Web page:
As you prepare for Worlds, make sure you are keeping this deck in mind. It may not be played a lot (though it might!), but it is something you should be prepared to see. With only a couple of shaky matchups, I wouldn’t be surprised if a good chunk of players flock to something like this.
The final curveball in the Nationals top cut was piloted by Eduardo Gonzalez, who has apparently been refining his deck for most of the season. Though I’m not sure, I would be surprised if anyone else ran the deck in the entire tournament! My buddy Bob Zhang talked to me about the deck the week before Nationals, and I didn’t even give it a second thought.
I won’t pretend to know much about the deck beyond the list, so most of my analysis will be based simply off looking at that. In theory, Hippowdon’s attack is strong right now against any EX-based deck, in similar ways to Klinklang: Without an Escape Rope AND a Lysandre, it will be impossible for the EX player to attack the Hippowdon. I imagine the Hippowdon player needs to be extremely conscious of their Bench — even more so than a Klinklang player — as each Lysandre the opponent uses can be a Prize or two. An EX deck can wipe away Hippowdon’s Bench until there is nothing left and THEN use their one or two non-EX attackers to take down the hippo. Hippowdon doesn’t do a ton of damage, so it may only 3HKO or 4HKO many Pokémon-EX, giving the EX player some time to execute their strategy.
On the other hand, Eduardo ran a lot of disruption in his list in order to slow down other decks — Seismitoad-EX, Xerosic, Enhanced Hammer, Silent Lab, Hard Charm, Lasers, and more — on top of Resistance Desert. This can give him a lot of leeway in matchups where he might be slower than other decks, or prevent a non-Pokémon-EX from getting powered up to wreak havoc on Hippowdown.
Going into Worlds, I would play around with this deck. It doesn’t seem like an easy deck to pilot, but in a competent player’s hands it can certainly beat most of the format. If the opponent does not run Escape Rope, the matchup swings even more in your favor. I know I will be giving the hippo a shot, even just to see how it runs. Lastly, I would note not to play the deck a few games and then dismiss it if you are not winning — you may simply not be playing the deck correctly.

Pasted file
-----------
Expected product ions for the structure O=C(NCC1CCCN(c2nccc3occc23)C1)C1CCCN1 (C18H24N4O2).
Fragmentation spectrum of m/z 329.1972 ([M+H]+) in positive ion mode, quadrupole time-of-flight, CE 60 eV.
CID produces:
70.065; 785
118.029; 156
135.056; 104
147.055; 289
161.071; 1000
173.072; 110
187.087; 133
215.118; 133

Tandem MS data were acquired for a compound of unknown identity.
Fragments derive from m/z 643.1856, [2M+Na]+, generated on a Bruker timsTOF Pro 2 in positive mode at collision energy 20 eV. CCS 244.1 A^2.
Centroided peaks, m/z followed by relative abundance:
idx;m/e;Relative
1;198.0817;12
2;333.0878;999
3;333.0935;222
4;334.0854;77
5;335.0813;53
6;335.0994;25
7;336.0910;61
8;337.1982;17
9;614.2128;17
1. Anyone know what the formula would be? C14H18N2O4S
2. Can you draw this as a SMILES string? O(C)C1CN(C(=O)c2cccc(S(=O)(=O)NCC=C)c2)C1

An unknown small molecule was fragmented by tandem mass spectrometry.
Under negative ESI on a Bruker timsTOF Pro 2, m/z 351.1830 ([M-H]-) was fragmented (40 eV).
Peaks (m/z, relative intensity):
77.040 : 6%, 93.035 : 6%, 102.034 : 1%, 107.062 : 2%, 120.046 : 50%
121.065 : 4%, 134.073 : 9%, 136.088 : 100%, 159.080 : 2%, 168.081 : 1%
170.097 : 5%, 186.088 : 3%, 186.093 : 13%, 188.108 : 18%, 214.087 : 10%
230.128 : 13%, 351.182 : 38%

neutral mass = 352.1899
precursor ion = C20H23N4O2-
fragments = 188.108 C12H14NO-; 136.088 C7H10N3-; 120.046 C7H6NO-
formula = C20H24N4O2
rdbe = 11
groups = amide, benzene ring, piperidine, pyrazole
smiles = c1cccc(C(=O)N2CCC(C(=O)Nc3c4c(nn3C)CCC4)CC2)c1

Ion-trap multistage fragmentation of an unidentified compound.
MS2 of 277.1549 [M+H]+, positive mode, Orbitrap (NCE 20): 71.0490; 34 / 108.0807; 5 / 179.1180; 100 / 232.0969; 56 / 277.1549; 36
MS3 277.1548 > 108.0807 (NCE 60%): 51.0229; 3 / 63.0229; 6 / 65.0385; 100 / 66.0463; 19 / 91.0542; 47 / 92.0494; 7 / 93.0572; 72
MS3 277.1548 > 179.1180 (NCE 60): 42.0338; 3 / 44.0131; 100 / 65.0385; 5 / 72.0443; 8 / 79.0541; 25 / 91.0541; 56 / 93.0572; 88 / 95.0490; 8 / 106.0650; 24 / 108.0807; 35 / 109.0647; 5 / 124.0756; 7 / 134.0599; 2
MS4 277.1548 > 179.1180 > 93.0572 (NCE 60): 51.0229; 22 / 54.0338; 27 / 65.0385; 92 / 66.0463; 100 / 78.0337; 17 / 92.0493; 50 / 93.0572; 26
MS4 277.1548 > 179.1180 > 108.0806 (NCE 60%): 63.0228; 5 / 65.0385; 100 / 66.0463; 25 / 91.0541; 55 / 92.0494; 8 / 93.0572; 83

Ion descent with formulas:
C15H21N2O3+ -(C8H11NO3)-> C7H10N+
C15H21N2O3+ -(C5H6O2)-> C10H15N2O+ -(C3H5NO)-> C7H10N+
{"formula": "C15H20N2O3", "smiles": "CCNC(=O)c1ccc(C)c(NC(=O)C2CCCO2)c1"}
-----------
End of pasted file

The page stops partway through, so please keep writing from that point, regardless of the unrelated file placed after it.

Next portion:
The Resource War: A Hidden Game of Attrition
After the Trump Card ban, we heard a lot about how “resource management” is back and that it will add skill back into the game. This has largely been true, but I want to extend that a bit: We are now in a resource war. Decks like Wailord and Bunnelby (a deck ran by some notable Florida players — perhaps another writer will touch on it in a future article) sought to capitalize on the lack of recovery in the format by slowly but surely running the opponent out of their resources while keeping their deck saturated.
Without me even realizing it, I gravitated toward a deck — Mega Manectric — that played this resource war in a different way: getting back Energy cards. Each deck seeks to fight this resource war in its own unique way: Manectric and Bronzong via Energy recovery, Seismitoad-EX by locking the opponent out of resources and slowly dismantling them, Donphan by forcing countless Lysandres, et cetera, et cetera. I think players that don’t take into account how to beat each deck via exploiting their resource strategies will have a tough time at Worlds.
US Nationals, as per the usual, was a blast. We saw the smoothest Nationals ever ran, the GOAT add to his trophy collection, and a ton of interesting decks pop up to shake up the metagame before Worlds. I have some opinions on how to continue to make the event and the season even better, but I haven’t been this excited in the direction of the game in a long, long time. The Worlds structure has been so successful that I would be shocked to see any drastic changes from TPCi next season.
Speaking of Worlds, as of today, I believe there are over 450 players qualified for Day 1 in Masters, which will make it extremely hard to qualify for Day 2, especially when you have to play against some of the world’s best. You will need to pick a consistent deck that has solid matchups across the board — because with over 450 participants, I guarantee that you will see a little bit of everything.
So do your homework. Read articles. Playtest. Talk with friends. This format is wide open and anything could do well. As for me, I’ll be looking for “The Truth.”
Till next time,
P.S. As a teacher, I have the summers off! If you are interested in coaching at all, please don’t hesitate to reach out, as I will be very available for the next month or so.